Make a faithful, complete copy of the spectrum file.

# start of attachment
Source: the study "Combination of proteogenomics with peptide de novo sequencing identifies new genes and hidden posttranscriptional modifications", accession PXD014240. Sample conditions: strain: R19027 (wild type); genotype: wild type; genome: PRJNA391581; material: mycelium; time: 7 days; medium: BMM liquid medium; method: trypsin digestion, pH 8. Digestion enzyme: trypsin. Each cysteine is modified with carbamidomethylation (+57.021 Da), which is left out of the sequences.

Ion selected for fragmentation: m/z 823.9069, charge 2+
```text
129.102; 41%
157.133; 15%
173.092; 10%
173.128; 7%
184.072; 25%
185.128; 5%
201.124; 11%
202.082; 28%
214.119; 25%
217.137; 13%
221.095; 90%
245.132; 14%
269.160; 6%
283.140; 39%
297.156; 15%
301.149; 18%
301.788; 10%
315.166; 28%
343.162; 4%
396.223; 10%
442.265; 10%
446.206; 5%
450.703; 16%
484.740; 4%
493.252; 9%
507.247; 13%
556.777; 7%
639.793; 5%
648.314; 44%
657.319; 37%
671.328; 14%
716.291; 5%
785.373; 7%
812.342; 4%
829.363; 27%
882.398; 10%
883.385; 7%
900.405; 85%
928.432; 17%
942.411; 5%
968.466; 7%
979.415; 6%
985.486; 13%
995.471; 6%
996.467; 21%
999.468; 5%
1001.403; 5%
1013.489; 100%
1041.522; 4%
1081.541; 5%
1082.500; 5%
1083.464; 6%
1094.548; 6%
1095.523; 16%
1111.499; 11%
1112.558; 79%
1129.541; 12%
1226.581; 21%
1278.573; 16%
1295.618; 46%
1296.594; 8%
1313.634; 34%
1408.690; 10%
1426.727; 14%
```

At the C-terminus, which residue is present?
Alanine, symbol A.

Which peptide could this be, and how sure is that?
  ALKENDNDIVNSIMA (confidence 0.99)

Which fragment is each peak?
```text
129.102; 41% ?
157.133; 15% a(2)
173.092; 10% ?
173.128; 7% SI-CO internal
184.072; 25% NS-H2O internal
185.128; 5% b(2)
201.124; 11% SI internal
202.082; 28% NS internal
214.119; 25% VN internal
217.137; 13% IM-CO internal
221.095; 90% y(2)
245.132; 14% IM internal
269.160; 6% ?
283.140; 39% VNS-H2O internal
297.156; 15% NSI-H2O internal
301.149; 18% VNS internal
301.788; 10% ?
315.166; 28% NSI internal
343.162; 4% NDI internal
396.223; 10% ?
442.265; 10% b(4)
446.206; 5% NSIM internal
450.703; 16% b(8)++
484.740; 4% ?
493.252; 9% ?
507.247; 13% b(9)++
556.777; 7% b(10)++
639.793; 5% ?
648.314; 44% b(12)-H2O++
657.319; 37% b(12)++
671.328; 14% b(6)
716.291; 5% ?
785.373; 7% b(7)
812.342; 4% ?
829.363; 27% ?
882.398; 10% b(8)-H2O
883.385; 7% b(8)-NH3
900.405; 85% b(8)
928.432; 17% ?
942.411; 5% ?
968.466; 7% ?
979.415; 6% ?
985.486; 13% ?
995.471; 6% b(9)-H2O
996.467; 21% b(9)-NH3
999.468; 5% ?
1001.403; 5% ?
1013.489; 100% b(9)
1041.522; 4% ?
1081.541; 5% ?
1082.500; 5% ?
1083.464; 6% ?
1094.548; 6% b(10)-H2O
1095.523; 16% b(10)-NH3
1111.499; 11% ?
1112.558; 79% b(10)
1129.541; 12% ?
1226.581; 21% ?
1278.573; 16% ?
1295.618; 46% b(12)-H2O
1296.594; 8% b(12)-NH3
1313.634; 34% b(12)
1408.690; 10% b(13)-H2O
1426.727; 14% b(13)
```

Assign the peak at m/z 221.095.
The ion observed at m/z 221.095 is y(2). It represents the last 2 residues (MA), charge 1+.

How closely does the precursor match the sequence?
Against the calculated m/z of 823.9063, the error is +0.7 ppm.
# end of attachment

Source: the study "Combination of proteogenomics with peptide de novo sequencing identifies new genes and hidden posttranscriptional modifications", accession PXD014240. Sample conditions: strain: R19027 (wild type); genotype: wild type; genome: PRJNA391581; material: mycelium; time: 7 days; medium: BMM liquid medium; method: trypsin digestion, pH 8. Digestion enzyme: trypsin. Each cysteine is modified with carbamidomethylation (+57.021 Da), which is left out of the sequences.

Ion selected for fragmentation: m/z 823.9069, charge 2+
```text
129.102; 41%
157.133; 15%
173.092; 10%
173.128; 7%
184.072; 25%
185.128; 5%
201.124; 11%
202.082; 28%
214.119; 25%
217.137; 13%
221.095; 90%
245.132; 14%
269.160; 6%
283.140; 39%
297.156; 15%
301.149; 18%
301.788; 10%
315.166; 28%
343.162; 4%
396.223; 10%
442.265; 10%
446.206; 5%
450.703; 16%
484.740; 4%
493.252; 9%
507.247; 13%
556.777; 7%
639.793; 5%
648.314; 44%
657.319; 37%
671.328; 14%
716.291; 5%
785.373; 7%
812.342; 4%
829.363; 27%
882.398; 10%
883.385; 7%
900.405; 85%
928.432; 17%
942.411; 5%
968.466; 7%
979.415; 6%
985.486; 13%
995.471; 6%
996.467; 21%
999.468; 5%
1001.403; 5%
1013.489; 100%
1041.522; 4%
1081.541; 5%
1082.500; 5%
1083.464; 6%
1094.548; 6%
1095.523; 16%
1111.499; 11%
1112.558; 79%
1129.541; 12%
1226.581; 21%
1278.573; 16%
1295.618; 46%
1296.594; 8%
1313.634; 34%
1408.690; 10%
1426.727; 14%
```

At the C-terminus, which residue is present?
Alanine, symbol A.

Which peptide could this be, and how sure is that?
  ALKENDNDIVNSIMA (confidence 0.99)

Which fragment is each peak?
```text
129.102; 41% ?
157.133; 15% a(2)
173.092; 10% ?
173.128; 7% SI-CO internal
184.072; 25% NS-H2O internal
185.128; 5% b(2)
201.124; 11% SI internal
202.082; 28% NS internal
214.119; 25% VN internal
217.137; 13% IM-CO internal
221.095; 90% y(2)
245.132; 14% IM internal
269.160; 6% ?
283.140; 39% VNS-H2O internal
297.156; 15% NSI-H2O internal
301.149; 18% VNS internal
301.788; 10% ?
315.166; 28% NSI internal
343.162; 4% NDI internal
396.223; 10% ?
442.265; 10% b(4)
446.206; 5% NSIM internal
450.703; 16% b(8)++
484.740; 4% ?
493.252; 9% ?
507.247; 13% b(9)++
556.777; 7% b(10)++
639.793; 5% ?
648.314; 44% b(12)-H2O++
657.319; 37% b(12)++
671.328; 14% b(6)
716.291; 5% ?
785.373; 7% b(7)
812.342; 4% ?
829.363; 27% ?
882.398; 10% b(8)-H2O
883.385; 7% b(8)-NH3
900.405; 85% b(8)
928.432; 17% ?
942.411; 5% ?
968.466; 7% ?
979.415; 6% ?
985.486; 13% ?
995.471; 6% b(9)-H2O
996.467; 21% b(9)-NH3
999.468; 5% ?
1001.403; 5% ?
1013.489; 100% b(9)
1041.522; 4% ?
1081.541; 5% ?
1082.500; 5% ?
1083.464; 6% ?
1094.548; 6% b(10)-H2O
1095.523; 16% b(10)-NH3
1111.499; 11% ?
1112.558; 79% b(10)
1129.541; 12% ?
1226.581; 21% ?
1278.573; 16% ?
1295.618; 46% b(12)-H2O
1296.594; 8% b(12)-NH3
1313.634; 34% b(12)
1408.690; 10% b(13)-H2O
1426.727; 14% b(13)
```

Assign the peak at m/z 221.095.
The ion observed at m/z 221.095 is y(2). It represents the last 2 residues (MA), charge 1+.

How closely does the precursor match the sequence?
Against the calculated m/z of 823.9063, the error is +0.7 ppm.